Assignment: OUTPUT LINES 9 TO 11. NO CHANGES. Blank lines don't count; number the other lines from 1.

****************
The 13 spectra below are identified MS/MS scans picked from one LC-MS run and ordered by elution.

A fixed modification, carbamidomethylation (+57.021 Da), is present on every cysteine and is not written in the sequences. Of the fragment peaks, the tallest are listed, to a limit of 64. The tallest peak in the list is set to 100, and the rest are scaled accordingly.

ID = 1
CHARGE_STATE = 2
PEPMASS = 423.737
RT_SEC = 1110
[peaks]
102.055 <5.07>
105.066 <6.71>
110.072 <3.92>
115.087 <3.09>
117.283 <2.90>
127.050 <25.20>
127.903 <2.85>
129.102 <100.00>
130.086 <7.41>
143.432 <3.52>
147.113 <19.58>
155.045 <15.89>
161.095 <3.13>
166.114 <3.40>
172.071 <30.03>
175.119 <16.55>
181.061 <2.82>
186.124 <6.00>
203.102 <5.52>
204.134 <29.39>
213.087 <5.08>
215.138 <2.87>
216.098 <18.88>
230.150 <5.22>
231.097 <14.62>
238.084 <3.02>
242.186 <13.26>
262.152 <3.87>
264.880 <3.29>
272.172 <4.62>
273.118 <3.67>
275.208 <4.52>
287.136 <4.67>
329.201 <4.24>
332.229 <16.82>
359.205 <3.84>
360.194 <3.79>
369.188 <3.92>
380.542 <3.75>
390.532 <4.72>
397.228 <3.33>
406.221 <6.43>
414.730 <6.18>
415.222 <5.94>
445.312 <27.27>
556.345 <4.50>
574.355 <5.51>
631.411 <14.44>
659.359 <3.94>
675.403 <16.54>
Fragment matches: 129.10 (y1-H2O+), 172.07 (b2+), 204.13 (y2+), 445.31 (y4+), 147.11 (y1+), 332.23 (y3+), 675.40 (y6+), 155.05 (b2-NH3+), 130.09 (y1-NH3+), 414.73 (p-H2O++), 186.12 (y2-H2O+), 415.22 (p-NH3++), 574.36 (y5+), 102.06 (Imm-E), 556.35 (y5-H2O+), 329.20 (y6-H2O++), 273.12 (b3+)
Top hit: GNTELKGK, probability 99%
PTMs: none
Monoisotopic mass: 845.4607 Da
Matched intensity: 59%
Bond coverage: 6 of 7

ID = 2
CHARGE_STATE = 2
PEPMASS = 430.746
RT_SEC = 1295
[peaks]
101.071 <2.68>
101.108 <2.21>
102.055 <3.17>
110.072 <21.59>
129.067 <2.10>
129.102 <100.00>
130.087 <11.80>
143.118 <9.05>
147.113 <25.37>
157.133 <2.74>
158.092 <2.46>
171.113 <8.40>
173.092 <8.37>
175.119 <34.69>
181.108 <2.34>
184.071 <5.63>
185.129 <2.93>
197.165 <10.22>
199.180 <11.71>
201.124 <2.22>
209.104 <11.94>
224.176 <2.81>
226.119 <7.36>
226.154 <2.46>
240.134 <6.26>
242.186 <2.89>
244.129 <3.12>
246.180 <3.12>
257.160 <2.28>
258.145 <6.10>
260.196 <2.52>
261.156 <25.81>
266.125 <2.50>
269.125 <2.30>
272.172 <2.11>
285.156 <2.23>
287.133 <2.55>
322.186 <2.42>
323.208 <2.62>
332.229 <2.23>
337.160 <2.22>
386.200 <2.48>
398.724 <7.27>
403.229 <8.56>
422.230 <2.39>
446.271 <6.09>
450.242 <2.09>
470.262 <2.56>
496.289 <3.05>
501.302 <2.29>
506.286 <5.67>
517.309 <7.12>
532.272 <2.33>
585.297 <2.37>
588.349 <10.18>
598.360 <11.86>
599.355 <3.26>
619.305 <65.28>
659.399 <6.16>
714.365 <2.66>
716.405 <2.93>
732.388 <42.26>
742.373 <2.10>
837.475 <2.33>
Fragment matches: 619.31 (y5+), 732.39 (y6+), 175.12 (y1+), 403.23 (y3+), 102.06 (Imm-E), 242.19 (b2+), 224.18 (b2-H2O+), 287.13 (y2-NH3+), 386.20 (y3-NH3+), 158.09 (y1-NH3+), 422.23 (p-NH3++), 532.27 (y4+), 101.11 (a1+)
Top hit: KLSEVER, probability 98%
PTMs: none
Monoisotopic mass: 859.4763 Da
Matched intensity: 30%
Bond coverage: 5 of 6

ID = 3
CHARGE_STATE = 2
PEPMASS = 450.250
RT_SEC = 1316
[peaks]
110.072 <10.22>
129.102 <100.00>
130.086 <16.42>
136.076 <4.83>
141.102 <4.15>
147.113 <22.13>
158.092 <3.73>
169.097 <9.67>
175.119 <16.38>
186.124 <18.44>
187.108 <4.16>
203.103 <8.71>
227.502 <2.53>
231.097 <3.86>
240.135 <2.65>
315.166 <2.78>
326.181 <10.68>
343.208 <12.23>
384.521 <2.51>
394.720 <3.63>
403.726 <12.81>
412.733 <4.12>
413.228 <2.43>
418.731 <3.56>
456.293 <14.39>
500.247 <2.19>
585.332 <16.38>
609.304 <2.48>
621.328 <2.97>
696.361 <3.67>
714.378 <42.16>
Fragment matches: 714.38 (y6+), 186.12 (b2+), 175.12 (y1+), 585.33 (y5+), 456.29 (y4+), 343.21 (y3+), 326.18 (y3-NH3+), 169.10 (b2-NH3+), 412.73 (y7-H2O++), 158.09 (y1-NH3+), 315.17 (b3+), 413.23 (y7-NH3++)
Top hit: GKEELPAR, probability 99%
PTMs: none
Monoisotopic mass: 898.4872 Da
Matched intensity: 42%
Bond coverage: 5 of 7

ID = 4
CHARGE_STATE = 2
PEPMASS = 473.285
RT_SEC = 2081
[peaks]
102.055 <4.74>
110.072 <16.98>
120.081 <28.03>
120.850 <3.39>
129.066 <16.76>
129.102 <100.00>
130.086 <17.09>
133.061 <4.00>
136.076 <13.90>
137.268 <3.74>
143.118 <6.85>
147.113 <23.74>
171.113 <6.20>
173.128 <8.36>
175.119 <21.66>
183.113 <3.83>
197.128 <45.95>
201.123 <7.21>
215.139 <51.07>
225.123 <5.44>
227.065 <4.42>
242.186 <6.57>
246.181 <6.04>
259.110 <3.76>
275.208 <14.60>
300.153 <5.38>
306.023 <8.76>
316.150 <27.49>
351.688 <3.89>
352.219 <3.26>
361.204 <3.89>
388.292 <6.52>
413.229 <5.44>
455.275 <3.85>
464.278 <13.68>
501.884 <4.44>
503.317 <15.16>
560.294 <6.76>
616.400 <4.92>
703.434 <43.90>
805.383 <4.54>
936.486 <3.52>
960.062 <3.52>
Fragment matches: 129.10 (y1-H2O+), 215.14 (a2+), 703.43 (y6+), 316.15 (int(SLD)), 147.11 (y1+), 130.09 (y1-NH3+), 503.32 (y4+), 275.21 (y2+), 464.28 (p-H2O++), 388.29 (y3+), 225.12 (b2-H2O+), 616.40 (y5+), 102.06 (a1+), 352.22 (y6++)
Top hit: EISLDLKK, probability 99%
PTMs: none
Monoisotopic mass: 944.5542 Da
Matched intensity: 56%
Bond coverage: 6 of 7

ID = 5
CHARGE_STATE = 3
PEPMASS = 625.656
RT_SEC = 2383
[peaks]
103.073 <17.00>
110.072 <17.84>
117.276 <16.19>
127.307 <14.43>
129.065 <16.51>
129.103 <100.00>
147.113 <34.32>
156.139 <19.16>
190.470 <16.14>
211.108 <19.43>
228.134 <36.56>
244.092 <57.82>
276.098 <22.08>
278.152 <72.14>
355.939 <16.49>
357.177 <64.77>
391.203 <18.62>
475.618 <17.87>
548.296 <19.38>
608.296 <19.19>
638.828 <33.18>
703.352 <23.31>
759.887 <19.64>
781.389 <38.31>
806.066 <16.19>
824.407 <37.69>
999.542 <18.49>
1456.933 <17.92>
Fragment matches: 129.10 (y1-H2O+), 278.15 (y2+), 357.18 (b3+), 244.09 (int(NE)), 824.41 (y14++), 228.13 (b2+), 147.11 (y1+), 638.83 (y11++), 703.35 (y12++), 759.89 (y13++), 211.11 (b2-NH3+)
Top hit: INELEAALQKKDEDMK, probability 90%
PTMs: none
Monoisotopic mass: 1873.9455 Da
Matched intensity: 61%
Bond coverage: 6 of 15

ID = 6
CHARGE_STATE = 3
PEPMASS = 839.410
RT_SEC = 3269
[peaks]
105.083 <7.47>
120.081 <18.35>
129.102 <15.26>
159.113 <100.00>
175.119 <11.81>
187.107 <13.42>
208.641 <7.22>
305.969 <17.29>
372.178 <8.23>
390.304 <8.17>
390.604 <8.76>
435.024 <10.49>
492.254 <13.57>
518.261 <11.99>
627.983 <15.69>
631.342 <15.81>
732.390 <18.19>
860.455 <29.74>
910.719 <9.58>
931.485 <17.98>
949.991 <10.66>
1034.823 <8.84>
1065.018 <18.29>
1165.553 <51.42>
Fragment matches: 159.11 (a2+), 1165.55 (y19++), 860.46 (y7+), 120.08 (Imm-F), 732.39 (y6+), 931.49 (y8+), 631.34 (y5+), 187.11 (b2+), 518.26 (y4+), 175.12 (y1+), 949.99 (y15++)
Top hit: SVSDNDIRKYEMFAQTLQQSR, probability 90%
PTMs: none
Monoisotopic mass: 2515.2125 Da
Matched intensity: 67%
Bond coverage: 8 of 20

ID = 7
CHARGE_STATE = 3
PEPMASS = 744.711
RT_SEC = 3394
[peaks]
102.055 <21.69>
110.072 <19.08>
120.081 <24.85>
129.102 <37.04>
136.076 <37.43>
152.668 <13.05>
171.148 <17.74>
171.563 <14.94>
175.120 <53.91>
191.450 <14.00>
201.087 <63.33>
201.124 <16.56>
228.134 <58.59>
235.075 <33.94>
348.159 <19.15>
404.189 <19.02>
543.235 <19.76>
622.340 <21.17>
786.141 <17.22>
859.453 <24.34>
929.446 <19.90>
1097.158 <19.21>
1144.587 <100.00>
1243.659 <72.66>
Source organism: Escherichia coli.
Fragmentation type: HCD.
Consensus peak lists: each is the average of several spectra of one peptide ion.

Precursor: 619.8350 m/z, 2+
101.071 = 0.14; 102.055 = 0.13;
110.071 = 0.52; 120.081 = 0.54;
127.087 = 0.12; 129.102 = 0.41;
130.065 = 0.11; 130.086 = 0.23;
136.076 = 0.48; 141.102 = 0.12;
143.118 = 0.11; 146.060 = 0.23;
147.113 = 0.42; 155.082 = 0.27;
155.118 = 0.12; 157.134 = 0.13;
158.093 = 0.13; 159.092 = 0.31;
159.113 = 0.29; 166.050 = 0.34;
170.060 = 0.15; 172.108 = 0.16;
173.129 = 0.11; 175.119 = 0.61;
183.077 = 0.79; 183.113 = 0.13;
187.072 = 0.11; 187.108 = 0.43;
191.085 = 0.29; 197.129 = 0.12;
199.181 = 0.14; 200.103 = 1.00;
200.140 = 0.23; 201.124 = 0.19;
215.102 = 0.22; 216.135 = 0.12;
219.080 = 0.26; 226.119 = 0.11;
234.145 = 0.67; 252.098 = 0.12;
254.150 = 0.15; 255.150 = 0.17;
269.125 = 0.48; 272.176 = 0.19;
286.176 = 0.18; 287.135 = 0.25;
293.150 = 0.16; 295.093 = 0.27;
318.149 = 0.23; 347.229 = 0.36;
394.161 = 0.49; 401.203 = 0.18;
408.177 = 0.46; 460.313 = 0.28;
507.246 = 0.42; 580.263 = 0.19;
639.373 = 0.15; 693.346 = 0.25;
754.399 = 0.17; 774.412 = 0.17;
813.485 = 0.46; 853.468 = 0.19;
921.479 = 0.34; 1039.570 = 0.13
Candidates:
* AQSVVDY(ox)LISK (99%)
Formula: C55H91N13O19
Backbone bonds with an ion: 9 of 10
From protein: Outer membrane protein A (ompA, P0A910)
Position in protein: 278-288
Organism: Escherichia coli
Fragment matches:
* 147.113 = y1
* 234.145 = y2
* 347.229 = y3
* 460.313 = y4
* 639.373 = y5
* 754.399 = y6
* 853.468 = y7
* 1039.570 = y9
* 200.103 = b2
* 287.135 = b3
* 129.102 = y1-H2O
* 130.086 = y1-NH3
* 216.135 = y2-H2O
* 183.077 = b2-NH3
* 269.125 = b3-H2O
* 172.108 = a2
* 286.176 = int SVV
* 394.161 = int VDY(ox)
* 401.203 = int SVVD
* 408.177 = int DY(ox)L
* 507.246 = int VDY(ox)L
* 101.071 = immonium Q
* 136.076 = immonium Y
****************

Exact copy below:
105.066 <6.71>
110.072 <3.92>
115.087 <3.09>